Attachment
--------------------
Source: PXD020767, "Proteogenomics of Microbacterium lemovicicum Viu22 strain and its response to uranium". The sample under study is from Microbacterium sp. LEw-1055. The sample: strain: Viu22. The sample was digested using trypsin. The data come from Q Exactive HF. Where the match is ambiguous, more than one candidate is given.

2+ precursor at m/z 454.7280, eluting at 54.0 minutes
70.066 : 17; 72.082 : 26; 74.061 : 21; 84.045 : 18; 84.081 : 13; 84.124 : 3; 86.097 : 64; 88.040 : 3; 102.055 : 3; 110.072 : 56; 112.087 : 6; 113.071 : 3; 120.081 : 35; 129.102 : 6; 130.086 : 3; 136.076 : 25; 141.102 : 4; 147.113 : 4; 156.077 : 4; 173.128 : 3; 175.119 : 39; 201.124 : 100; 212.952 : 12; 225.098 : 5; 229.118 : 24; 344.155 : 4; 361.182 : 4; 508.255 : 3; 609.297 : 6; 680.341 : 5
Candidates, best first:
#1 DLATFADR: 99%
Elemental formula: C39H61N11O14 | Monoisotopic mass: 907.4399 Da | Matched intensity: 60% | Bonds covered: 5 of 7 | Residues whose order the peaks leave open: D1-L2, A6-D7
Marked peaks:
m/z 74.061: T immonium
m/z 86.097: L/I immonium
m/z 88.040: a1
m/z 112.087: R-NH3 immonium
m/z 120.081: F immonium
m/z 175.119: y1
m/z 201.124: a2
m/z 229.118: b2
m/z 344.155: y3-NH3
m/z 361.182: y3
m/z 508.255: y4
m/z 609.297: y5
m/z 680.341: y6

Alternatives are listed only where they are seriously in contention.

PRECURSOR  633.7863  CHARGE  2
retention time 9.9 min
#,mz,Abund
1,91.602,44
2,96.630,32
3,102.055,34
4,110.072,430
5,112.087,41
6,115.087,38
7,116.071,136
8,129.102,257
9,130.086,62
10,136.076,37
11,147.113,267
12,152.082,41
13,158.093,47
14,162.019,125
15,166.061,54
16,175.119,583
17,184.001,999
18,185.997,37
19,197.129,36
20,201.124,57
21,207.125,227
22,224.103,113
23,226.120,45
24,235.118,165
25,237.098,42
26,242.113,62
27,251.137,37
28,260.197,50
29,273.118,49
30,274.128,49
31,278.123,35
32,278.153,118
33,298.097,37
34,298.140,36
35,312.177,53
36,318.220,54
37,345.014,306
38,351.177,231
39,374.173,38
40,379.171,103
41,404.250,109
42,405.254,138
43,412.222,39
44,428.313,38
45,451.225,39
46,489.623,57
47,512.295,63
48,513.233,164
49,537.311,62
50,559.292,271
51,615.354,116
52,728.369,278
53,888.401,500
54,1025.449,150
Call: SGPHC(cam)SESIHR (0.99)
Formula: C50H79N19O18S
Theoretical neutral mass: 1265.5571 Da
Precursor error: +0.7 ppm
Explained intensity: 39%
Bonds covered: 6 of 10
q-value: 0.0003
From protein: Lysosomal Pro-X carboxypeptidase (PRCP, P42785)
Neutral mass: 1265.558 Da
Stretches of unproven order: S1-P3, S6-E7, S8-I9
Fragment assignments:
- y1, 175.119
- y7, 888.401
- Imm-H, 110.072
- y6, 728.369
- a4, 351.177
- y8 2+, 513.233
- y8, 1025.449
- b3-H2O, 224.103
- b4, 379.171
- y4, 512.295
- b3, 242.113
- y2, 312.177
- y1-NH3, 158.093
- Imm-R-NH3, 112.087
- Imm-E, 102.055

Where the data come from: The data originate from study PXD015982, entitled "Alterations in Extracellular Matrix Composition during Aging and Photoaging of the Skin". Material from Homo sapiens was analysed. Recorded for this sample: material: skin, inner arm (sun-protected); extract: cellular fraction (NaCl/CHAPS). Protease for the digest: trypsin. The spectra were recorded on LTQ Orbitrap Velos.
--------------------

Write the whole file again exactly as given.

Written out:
Source: PXD020767, "Proteogenomics of Microbacterium lemovicicum Viu22 strain and its response to uranium". The sample under study is from Microbacterium sp. LEw-1055. The sample: strain: Viu22. The sample was digested using trypsin. The data come from Q Exactive HF. Where the match is ambiguous, more than one candidate is given.

2+ precursor at m/z 454.7280, eluting at 54.0 minutes
70.066 : 17; 72.082 : 26; 74.061 : 21; 84.045 : 18; 84.081 : 13; 84.124 : 3; 86.097 : 64; 88.040 : 3; 102.055 : 3; 110.072 : 56; 112.087 : 6; 113.071 : 3; 120.081 : 35; 129.102 : 6; 130.086 : 3; 136.076 : 25; 141.102 : 4; 147.113 : 4; 156.077 : 4; 173.128 : 3; 175.119 : 39; 201.124 : 100; 212.952 : 12; 225.098 : 5; 229.118 : 24; 344.155 : 4; 361.182 : 4; 508.255 : 3; 609.297 : 6; 680.341 : 5
Candidates, best first:
#1 DLATFADR: 99%
Elemental formula: C39H61N11O14 | Monoisotopic mass: 907.4399 Da | Matched intensity: 60% | Bonds covered: 5 of 7 | Residues whose order the peaks leave open: D1-L2, A6-D7
Marked peaks:
m/z 74.061: T immonium
m/z 86.097: L/I immonium
m/z 88.040: a1
m/z 112.087: R-NH3 immonium
m/z 120.081: F immonium
m/z 175.119: y1
m/z 201.124: a2
m/z 229.118: b2
m/z 344.155: y3-NH3
m/z 361.182: y3
m/z 508.255: y4
m/z 609.297: y5
m/z 680.341: y6

Alternatives are listed only where they are seriously in contention.

PRECURSOR  633.7863  CHARGE  2
retention time 9.9 min
#,mz,Abund
1,91.602,44
2,96.630,32
3,102.055,34
4,110.072,430
5,112.087,41
6,115.087,38
7,116.071,136
8,129.102,257
9,130.086,62
10,136.076,37
11,147.113,267
12,152.082,41
13,158.093,47
14,162.019,125
15,166.061,54
16,175.119,583
17,184.001,999
18,185.997,37
19,197.129,36
20,201.124,57
21,207.125,227
22,224.103,113
23,226.120,45
24,235.118,165
25,237.098,42
26,242.113,62
27,251.137,37
28,260.197,50
29,273.118,49
30,274.128,49
31,278.123,35
32,278.153,118
33,298.097,37
34,298.140,36
35,312.177,53
36,318.220,54
37,345.014,306
38,351.177,231
39,374.173,38
40,379.171,103
41,404.250,109
42,405.254,138
43,412.222,39
44,428.313,38
45,451.225,39
46,489.623,57
47,512.295,63
48,513.233,164
49,537.311,62
50,559.292,271
51,615.354,116
52,728.369,278
53,888.401,500
54,1025.449,150
Call: SGPHC(cam)SESIHR (0.99)
Formula: C50H79N19O18S
Theoretical neutral mass: 1265.5571 Da
Precursor error: +0.7 ppm
Explained intensity: 39%
Bonds covered: 6 of 10
q-value: 0.0003
From protein: Lysosomal Pro-X carboxypeptidase (PRCP, P42785)
Neutral mass: 1265.558 Da
Stretches of unproven order: S1-P3, S6-E7, S8-I9
Fragment assignments:
- y1, 175.119
- y7, 888.401
- Imm-H, 110.072
- y6, 728.369
- a4, 351.177
- y8 2+, 513.233
- y8, 1025.449
- b3-H2O, 224.103
- b4, 379.171
- y4, 512.295
- b3, 242.113
- y2, 312.177
- y1-NH3, 158.093
- Imm-R-NH3, 112.087
- Imm-E, 102.055

Where the data come from: The data originate from study PXD015982, entitled "Alterations in Extracellular Matrix Composition during Aging and Photoaging of the Skin". Material from Homo sapiens was analysed. Recorded for this sample: material: skin, inner arm (sun-protected); extract: cellular fraction (NaCl/CHAPS). Protease for the digest: trypsin. The spectra were recorded on LTQ Orbitrap Velos.